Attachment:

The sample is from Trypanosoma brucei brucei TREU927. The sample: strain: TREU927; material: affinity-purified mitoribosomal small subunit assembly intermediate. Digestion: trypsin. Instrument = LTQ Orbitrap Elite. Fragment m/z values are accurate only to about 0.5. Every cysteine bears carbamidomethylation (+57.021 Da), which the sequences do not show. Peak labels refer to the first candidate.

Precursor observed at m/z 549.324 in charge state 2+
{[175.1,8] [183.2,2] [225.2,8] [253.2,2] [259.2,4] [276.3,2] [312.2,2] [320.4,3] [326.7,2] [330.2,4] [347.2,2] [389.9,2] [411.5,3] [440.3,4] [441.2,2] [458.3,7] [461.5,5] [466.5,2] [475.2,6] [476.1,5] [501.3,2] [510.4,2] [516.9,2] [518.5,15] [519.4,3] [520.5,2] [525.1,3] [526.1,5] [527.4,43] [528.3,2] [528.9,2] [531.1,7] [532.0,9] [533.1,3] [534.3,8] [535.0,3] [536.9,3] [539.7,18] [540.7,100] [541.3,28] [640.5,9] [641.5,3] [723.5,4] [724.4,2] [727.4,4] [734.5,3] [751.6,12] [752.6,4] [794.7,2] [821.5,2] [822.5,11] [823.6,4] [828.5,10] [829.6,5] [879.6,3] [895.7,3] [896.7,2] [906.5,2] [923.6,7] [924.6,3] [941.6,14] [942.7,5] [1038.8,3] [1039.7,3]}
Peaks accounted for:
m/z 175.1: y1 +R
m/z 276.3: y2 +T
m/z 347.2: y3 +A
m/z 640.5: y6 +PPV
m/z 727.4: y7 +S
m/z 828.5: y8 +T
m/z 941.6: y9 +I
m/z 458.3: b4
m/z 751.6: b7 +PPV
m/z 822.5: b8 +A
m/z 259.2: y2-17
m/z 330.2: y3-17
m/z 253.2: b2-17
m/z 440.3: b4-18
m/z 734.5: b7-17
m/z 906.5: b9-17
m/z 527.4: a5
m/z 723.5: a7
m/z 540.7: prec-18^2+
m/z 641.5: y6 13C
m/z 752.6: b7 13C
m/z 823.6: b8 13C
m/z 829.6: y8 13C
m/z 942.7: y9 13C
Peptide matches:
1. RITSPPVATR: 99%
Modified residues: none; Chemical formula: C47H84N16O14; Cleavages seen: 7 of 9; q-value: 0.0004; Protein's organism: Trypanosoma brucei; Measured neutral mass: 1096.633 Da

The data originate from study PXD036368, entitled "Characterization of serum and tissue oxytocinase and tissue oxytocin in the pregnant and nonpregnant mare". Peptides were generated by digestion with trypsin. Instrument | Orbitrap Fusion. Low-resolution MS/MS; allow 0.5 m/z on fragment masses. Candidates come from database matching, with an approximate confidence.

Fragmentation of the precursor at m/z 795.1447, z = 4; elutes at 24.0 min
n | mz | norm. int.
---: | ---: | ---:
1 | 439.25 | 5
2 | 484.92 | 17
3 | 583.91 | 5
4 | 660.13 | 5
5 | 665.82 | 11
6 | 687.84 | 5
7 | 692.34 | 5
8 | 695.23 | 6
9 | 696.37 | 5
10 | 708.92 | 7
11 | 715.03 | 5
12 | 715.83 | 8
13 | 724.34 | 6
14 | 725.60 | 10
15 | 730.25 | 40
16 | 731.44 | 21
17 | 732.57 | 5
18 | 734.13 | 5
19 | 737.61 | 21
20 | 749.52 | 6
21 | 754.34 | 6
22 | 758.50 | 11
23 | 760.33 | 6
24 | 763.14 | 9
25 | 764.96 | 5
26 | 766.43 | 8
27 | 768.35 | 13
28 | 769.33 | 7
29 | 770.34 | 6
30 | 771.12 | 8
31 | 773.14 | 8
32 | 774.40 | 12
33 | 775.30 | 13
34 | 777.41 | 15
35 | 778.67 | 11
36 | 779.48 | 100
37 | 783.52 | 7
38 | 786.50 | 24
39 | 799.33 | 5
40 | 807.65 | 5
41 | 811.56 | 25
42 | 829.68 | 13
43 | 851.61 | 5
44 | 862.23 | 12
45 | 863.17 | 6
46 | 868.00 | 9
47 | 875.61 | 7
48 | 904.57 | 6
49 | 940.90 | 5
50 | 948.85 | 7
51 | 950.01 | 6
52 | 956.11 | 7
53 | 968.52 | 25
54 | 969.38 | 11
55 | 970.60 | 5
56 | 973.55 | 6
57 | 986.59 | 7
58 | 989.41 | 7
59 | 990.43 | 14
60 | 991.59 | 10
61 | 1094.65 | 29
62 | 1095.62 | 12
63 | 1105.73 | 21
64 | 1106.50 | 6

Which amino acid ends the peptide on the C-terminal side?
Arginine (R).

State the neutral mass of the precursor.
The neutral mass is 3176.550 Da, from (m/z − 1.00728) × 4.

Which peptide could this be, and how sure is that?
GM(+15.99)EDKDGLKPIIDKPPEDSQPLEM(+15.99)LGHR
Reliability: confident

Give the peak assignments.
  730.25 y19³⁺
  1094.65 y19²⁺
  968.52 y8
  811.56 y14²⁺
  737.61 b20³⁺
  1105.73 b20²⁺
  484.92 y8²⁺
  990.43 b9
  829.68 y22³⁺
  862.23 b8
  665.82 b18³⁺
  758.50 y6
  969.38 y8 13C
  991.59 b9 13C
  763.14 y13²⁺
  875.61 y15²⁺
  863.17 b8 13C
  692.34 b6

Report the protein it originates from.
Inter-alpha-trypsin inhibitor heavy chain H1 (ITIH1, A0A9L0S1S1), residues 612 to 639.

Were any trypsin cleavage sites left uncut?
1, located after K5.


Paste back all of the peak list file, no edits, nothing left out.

The sample is from Trypanosoma brucei brucei TREU927. The sample: strain: TREU927; material: affinity-purified mitoribosomal small subunit assembly intermediate. Digestion: trypsin. Instrument = LTQ Orbitrap Elite. Fragment m/z values are accurate only to about 0.5. Every cysteine bears carbamidomethylation (+57.021 Da), which the sequences do not show. Peak labels refer to the first candidate.

Precursor observed at m/z 549.324 in charge state 2+
{[175.1,8] [183.2,2] [225.2,8] [253.2,2] [259.2,4] [276.3,2] [312.2,2] [320.4,3] [326.7,2] [330.2,4] [347.2,2] [389.9,2] [411.5,3] [440.3,4] [441.2,2] [458.3,7] [461.5,5] [466.5,2] [475.2,6] [476.1,5] [501.3,2] [510.4,2] [516.9,2] [518.5,15] [519.4,3] [520.5,2] [525.1,3] [526.1,5] [527.4,43] [528.3,2] [528.9,2] [531.1,7] [532.0,9] [533.1,3] [534.3,8] [535.0,3] [536.9,3] [539.7,18] [540.7,100] [541.3,28] [640.5,9] [641.5,3] [723.5,4] [724.4,2] [727.4,4] [734.5,3] [751.6,12] [752.6,4] [794.7,2] [821.5,2] [822.5,11] [823.6,4] [828.5,10] [829.6,5] [879.6,3] [895.7,3] [896.7,2] [906.5,2] [923.6,7] [924.6,3] [941.6,14] [942.7,5] [1038.8,3] [1039.7,3]}
Peaks accounted for:
m/z 175.1: y1 +R
m/z 276.3: y2 +T
m/z 347.2: y3 +A
m/z 640.5: y6 +PPV
m/z 727.4: y7 +S
m/z 828.5: y8 +T
m/z 941.6: y9 +I
m/z 458.3: b4
m/z 751.6: b7 +PPV
m/z 822.5: b8 +A
m/z 259.2: y2-17
m/z 330.2: y3-17
m/z 253.2: b2-17
m/z 440.3: b4-18
m/z 734.5: b7-17
m/z 906.5: b9-17
m/z 527.4: a5
m/z 723.5: a7
m/z 540.7: prec-18^2+
m/z 641.5: y6 13C
m/z 752.6: b7 13C
m/z 823.6: b8 13C
m/z 829.6: y8 13C
m/z 942.7: y9 13C
Peptide matches:
1. RITSPPVATR: 99%
Modified residues: none; Chemical formula: C47H84N16O14; Cleavages seen: 7 of 9; q-value: 0.0004; Protein's organism: Trypanosoma brucei; Measured neutral mass: 1096.633 Da

The data originate from study PXD036368, entitled "Characterization of serum and tissue oxytocinase and tissue oxytocin in the pregnant and nonpregnant mare". Peptides were generated by digestion with trypsin. Instrument | Orbitrap Fusion. Low-resolution MS/MS; allow 0.5 m/z on fragment masses. Candidates come from database matching, with an approximate confidence.

Fragmentation of the precursor at m/z 795.1447, z = 4; elutes at 24.0 min
n | mz | norm. int.
---: | ---: | ---:
1 | 439.25 | 5
2 | 484.92 | 17
3 | 583.91 | 5
4 | 660.13 | 5
5 | 665.82 | 11
6 | 687.84 | 5
7 | 692.34 | 5
8 | 695.23 | 6
9 | 696.37 | 5
10 | 708.92 | 7
11 | 715.03 | 5
12 | 715.83 | 8
13 | 724.34 | 6
14 | 725.60 | 10
15 | 730.25 | 40
16 | 731.44 | 21
17 | 732.57 | 5
18 | 734.13 | 5
19 | 737.61 | 21
20 | 749.52 | 6
21 | 754.34 | 6
22 | 758.50 | 11
23 | 760.33 | 6
24 | 763.14 | 9
25 | 764.96 | 5
26 | 766.43 | 8
27 | 768.35 | 13
28 | 769.33 | 7
29 | 770.34 | 6
30 | 771.12 | 8
31 | 773.14 | 8
32 | 774.40 | 12
33 | 775.30 | 13
34 | 777.41 | 15
35 | 778.67 | 11
36 | 779.48 | 100
37 | 783.52 | 7
38 | 786.50 | 24
39 | 799.33 | 5
40 | 807.65 | 5
41 | 811.56 | 25
42 | 829.68 | 13
43 | 851.61 | 5
44 | 862.23 | 12
45 | 863.17 | 6
46 | 868.00 | 9
47 | 875.61 | 7
48 | 904.57 | 6
49 | 940.90 | 5
50 | 948.85 | 7
51 | 950.01 | 6
52 | 956.11 | 7
53 | 968.52 | 25
54 | 969.38 | 11
55 | 970.60 | 5
56 | 973.55 | 6
57 | 986.59 | 7
58 | 989.41 | 7
59 | 990.43 | 14
60 | 991.59 | 10
61 | 1094.65 | 29
62 | 1095.62 | 12
63 | 1105.73 | 21
64 | 1106.50 | 6

Which amino acid ends the peptide on the C-terminal side?
Arginine (R).

State the neutral mass of the precursor.
The neutral mass is 3176.550 Da, from (m/z − 1.00728) × 4.

Which peptide could this be, and how sure is that?
GM(+15.99)EDKDGLKPIIDKPPEDSQPLEM(+15.99)LGHR
Reliability: confident

Give the peak assignments.
  730.25 y19³⁺
  1094.65 y19²⁺
  968.52 y8
  811.56 y14²⁺
  737.61 b20³⁺
  1105.73 b20²⁺
  484.92 y8²⁺
  990.43 b9
  829.68 y22³⁺
  862.23 b8
  665.82 b18³⁺
  758.50 y6
  969.38 y8 13C
  991.59 b9 13C
  763.14 y13²⁺
  875.61 y15²⁺
  863.17 b8 13C
  692.34 b6

Report the protein it originates from.
Inter-alpha-trypsin inhibitor heavy chain H1 (ITIH1, A0A9L0S1S1), residues 612 to 639.

Were any trypsin cleavage sites left uncut?
1, located after K5.